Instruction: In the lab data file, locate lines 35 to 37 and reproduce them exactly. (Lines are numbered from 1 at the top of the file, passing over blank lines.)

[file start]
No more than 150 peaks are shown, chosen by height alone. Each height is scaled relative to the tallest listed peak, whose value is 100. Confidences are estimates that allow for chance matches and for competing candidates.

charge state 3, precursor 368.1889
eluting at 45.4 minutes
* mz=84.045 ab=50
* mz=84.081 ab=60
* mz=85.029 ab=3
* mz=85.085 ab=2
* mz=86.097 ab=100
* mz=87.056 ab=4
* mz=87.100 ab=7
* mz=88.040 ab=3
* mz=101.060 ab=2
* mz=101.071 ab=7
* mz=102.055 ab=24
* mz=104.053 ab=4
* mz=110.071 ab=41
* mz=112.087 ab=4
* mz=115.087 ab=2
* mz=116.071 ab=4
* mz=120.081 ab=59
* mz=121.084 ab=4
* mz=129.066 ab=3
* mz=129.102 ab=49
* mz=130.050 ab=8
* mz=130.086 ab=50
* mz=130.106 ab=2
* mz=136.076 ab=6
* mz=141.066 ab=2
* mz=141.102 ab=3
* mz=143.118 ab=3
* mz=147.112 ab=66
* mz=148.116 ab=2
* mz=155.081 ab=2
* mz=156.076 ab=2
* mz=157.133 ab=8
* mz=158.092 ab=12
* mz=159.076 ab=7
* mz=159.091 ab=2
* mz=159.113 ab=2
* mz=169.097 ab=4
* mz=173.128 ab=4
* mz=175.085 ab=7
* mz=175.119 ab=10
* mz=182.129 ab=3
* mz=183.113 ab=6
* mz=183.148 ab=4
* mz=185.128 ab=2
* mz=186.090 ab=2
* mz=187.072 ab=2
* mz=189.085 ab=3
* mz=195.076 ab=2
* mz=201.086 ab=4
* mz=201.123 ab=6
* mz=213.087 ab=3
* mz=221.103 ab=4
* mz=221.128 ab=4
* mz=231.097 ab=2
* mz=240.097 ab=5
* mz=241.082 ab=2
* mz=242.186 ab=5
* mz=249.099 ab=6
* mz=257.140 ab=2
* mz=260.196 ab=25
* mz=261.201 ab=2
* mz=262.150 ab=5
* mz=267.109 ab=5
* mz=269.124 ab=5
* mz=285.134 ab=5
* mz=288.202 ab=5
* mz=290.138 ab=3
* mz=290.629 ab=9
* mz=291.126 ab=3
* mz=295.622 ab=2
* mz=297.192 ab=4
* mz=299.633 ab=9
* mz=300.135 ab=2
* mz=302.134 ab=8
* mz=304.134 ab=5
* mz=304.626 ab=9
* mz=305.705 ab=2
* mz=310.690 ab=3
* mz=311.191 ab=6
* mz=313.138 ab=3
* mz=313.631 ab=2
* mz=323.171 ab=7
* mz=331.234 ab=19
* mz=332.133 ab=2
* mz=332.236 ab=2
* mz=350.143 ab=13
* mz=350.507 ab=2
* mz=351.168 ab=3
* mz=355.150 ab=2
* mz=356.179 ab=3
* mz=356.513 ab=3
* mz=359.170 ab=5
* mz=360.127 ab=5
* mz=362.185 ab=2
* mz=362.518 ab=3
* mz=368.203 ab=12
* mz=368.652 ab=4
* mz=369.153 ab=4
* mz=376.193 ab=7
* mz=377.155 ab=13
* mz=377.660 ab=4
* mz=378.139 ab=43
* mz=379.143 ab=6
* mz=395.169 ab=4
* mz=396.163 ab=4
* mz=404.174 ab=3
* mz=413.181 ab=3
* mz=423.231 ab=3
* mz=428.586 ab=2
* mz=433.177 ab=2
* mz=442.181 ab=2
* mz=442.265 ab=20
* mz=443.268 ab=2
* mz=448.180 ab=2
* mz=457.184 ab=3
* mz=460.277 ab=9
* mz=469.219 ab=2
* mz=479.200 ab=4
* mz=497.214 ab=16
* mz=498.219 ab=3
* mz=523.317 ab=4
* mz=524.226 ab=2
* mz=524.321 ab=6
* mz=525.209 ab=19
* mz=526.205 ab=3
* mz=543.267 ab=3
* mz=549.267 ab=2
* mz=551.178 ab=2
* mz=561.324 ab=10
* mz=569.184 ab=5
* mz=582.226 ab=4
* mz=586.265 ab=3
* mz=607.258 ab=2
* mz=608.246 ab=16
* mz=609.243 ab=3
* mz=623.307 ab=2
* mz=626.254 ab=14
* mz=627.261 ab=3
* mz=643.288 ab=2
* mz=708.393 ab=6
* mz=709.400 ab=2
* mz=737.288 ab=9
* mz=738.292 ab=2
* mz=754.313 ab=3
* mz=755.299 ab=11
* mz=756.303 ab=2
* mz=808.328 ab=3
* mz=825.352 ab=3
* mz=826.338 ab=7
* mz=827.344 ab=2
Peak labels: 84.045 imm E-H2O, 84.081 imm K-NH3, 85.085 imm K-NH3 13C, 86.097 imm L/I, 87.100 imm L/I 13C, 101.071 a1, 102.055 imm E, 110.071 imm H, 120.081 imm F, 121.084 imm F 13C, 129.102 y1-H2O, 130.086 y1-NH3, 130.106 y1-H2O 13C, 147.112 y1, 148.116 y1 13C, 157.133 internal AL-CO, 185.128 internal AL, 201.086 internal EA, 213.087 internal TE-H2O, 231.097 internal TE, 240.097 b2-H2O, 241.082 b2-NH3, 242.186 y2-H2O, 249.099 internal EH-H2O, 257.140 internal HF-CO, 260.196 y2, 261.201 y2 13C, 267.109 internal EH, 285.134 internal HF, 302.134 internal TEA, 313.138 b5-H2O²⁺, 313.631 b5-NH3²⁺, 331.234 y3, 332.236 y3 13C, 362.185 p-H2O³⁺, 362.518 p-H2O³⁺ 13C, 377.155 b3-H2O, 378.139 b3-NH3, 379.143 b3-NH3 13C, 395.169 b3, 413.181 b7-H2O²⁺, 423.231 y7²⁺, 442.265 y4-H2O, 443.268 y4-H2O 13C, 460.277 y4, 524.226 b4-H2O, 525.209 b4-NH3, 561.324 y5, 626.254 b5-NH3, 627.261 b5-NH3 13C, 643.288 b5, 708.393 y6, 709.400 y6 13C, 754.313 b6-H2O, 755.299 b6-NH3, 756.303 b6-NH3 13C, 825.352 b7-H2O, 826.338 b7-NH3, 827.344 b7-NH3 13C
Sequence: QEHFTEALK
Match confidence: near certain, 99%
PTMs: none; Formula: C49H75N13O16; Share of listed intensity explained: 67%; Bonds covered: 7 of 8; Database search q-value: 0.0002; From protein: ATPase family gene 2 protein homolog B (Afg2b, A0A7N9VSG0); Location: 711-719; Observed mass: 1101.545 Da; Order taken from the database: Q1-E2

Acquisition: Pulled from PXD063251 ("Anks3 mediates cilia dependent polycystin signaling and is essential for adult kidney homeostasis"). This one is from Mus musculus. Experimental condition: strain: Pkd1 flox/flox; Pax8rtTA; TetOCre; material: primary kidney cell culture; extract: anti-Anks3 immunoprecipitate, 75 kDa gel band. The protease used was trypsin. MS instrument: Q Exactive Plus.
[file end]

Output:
* mz=157.133 ab=8
* mz=158.092 ab=12
* mz=159.076 ab=7